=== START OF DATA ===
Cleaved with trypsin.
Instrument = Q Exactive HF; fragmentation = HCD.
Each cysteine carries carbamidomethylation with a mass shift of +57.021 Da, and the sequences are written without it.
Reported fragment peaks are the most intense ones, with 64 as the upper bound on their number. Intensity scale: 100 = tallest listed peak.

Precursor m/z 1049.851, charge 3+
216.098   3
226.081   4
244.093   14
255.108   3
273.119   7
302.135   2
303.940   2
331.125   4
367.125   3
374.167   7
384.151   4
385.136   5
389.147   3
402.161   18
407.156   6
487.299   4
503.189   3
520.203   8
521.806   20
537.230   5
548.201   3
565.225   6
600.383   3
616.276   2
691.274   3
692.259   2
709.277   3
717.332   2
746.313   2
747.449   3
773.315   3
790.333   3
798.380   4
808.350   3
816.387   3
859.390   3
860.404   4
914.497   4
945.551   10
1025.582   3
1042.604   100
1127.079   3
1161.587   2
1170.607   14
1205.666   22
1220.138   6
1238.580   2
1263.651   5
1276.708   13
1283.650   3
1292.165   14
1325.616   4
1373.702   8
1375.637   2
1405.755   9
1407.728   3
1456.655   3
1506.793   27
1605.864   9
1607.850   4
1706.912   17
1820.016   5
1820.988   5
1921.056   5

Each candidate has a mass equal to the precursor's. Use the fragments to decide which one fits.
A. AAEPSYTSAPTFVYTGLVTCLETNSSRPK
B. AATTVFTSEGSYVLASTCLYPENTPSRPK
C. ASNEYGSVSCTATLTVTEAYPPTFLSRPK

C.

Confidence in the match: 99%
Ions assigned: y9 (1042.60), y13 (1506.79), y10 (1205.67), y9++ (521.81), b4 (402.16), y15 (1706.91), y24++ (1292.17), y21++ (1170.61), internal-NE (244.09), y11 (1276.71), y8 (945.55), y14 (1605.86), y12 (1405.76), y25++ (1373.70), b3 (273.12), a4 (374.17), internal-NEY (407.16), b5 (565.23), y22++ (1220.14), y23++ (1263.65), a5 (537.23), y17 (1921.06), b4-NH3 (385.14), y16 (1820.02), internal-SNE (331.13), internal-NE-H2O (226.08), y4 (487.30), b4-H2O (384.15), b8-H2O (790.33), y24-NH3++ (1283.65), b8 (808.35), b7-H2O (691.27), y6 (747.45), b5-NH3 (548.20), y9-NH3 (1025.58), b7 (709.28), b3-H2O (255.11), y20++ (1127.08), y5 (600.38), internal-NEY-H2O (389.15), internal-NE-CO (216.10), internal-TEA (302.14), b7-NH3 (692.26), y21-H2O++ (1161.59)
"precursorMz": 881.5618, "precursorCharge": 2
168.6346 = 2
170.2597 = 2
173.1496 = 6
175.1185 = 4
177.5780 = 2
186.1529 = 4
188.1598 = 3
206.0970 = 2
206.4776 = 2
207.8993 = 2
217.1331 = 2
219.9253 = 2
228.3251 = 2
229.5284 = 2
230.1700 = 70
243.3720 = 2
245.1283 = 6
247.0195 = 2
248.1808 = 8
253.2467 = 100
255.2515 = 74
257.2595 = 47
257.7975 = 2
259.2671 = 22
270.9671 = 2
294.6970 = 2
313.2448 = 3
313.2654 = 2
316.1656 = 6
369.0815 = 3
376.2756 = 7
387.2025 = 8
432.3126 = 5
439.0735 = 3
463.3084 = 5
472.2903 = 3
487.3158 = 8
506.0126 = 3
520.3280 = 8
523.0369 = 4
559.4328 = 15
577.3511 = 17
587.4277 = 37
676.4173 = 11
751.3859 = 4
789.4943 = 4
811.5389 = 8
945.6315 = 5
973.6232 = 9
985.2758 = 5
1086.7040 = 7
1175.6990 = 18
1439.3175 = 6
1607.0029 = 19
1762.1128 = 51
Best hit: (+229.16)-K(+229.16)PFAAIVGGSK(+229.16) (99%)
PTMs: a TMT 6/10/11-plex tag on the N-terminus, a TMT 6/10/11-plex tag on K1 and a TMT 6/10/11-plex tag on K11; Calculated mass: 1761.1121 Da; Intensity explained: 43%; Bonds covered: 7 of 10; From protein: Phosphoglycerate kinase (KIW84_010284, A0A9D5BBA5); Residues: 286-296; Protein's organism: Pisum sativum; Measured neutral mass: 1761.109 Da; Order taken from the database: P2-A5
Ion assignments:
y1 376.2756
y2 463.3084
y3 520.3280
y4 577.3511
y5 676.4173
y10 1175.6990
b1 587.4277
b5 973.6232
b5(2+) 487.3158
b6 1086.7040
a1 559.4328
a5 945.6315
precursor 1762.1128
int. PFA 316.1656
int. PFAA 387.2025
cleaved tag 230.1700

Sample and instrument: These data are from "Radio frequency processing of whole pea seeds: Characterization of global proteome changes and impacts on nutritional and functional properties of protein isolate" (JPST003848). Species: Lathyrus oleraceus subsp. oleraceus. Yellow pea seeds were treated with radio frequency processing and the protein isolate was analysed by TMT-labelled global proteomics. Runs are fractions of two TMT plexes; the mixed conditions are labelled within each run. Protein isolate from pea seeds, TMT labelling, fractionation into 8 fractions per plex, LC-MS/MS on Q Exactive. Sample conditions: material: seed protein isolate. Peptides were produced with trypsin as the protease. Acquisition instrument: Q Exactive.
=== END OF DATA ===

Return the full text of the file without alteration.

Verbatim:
Cleaved with trypsin.
Instrument = Q Exactive HF; fragmentation = HCD.
Each cysteine carries carbamidomethylation with a mass shift of +57.021 Da, and the sequences are written without it.
Reported fragment peaks are the most intense ones, with 64 as the upper bound on their number. Intensity scale: 100 = tallest listed peak.

Precursor m/z 1049.851, charge 3+
216.098   3
226.081   4
244.093   14
255.108   3
273.119   7
302.135   2
303.940   2
331.125   4
367.125   3
374.167   7
384.151   4
385.136   5
389.147   3
402.161   18
407.156   6
487.299   4
503.189   3
520.203   8
521.806   20
537.230   5
548.201   3
565.225   6
600.383   3
616.276   2
691.274   3
692.259   2
709.277   3
717.332   2
746.313   2
747.449   3
773.315   3
790.333   3
798.380   4
808.350   3
816.387   3
859.390   3
860.404   4
914.497   4
945.551   10
1025.582   3
1042.604   100
1127.079   3
1161.587   2
1170.607   14
1205.666   22
1220.138   6
1238.580   2
1263.651   5
1276.708   13
1283.650   3
1292.165   14
1325.616   4
1373.702   8
1375.637   2
1405.755   9
1407.728   3
1456.655   3
1506.793   27
1605.864   9
1607.850   4
1706.912   17
1820.016   5
1820.988   5
1921.056   5

Each candidate has a mass equal to the precursor's. Use the fragments to decide which one fits.
A. AAEPSYTSAPTFVYTGLVTCLETNSSRPK
B. AATTVFTSEGSYVLASTCLYPENTPSRPK
C. ASNEYGSVSCTATLTVTEAYPPTFLSRPK

C.

Confidence in the match: 99%
Ions assigned: y9 (1042.60), y13 (1506.79), y10 (1205.67), y9++ (521.81), b4 (402.16), y15 (1706.91), y24++ (1292.17), y21++ (1170.61), internal-NE (244.09), y11 (1276.71), y8 (945.55), y14 (1605.86), y12 (1405.76), y25++ (1373.70), b3 (273.12), a4 (374.17), internal-NEY (407.16), b5 (565.23), y22++ (1220.14), y23++ (1263.65), a5 (537.23), y17 (1921.06), b4-NH3 (385.14), y16 (1820.02), internal-SNE (331.13), internal-NE-H2O (226.08), y4 (487.30), b4-H2O (384.15), b8-H2O (790.33), y24-NH3++ (1283.65), b8 (808.35), b7-H2O (691.27), y6 (747.45), b5-NH3 (548.20), y9-NH3 (1025.58), b7 (709.28), b3-H2O (255.11), y20++ (1127.08), y5 (600.38), internal-NEY-H2O (389.15), internal-NE-CO (216.10), internal-TEA (302.14), b7-NH3 (692.26), y21-H2O++ (1161.59)
"precursorMz": 881.5618, "precursorCharge": 2
168.6346 = 2
170.2597 = 2
173.1496 = 6
175.1185 = 4
177.5780 = 2
186.1529 = 4
188.1598 = 3
206.0970 = 2
206.4776 = 2
207.8993 = 2
217.1331 = 2
219.9253 = 2
228.3251 = 2
229.5284 = 2
230.1700 = 70
243.3720 = 2
245.1283 = 6
247.0195 = 2
248.1808 = 8
253.2467 = 100
255.2515 = 74
257.2595 = 47
257.7975 = 2
259.2671 = 22
270.9671 = 2
294.6970 = 2
313.2448 = 3
313.2654 = 2
316.1656 = 6
369.0815 = 3
376.2756 = 7
387.2025 = 8
432.3126 = 5
439.0735 = 3
463.3084 = 5
472.2903 = 3
487.3158 = 8
506.0126 = 3
520.3280 = 8
523.0369 = 4
559.4328 = 15
577.3511 = 17
587.4277 = 37
676.4173 = 11
751.3859 = 4
789.4943 = 4
811.5389 = 8
945.6315 = 5
973.6232 = 9
985.2758 = 5
1086.7040 = 7
1175.6990 = 18
1439.3175 = 6
1607.0029 = 19
1762.1128 = 51
Best hit: (+229.16)-K(+229.16)PFAAIVGGSK(+229.16) (99%)
PTMs: a TMT 6/10/11-plex tag on the N-terminus, a TMT 6/10/11-plex tag on K1 and a TMT 6/10/11-plex tag on K11; Calculated mass: 1761.1121 Da; Intensity explained: 43%; Bonds covered: 7 of 10; From protein: Phosphoglycerate kinase (KIW84_010284, A0A9D5BBA5); Residues: 286-296; Protein's organism: Pisum sativum; Measured neutral mass: 1761.109 Da; Order taken from the database: P2-A5
Ion assignments:
y1 376.2756
y2 463.3084
y3 520.3280
y4 577.3511
y5 676.4173
y10 1175.6990
b1 587.4277
b5 973.6232
b5(2+) 487.3158
b6 1086.7040
a1 559.4328
a5 945.6315
precursor 1762.1128
int. PFA 316.1656
int. PFAA 387.2025
cleaved tag 230.1700

Sample and instrument: These data are from "Radio frequency processing of whole pea seeds: Characterization of global proteome changes and impacts on nutritional and functional properties of protein isolate" (JPST003848). Species: Lathyrus oleraceus subsp. oleraceus. Yellow pea seeds were treated with radio frequency processing and the protein isolate was analysed by TMT-labelled global proteomics. Runs are fractions of two TMT plexes; the mixed conditions are labelled within each run. Protein isolate from pea seeds, TMT labelling, fractionation into 8 fractions per plex, LC-MS/MS on Q Exactive. Sample conditions: material: seed protein isolate. Peptides were produced with trypsin as the protease. Acquisition instrument: Q Exactive.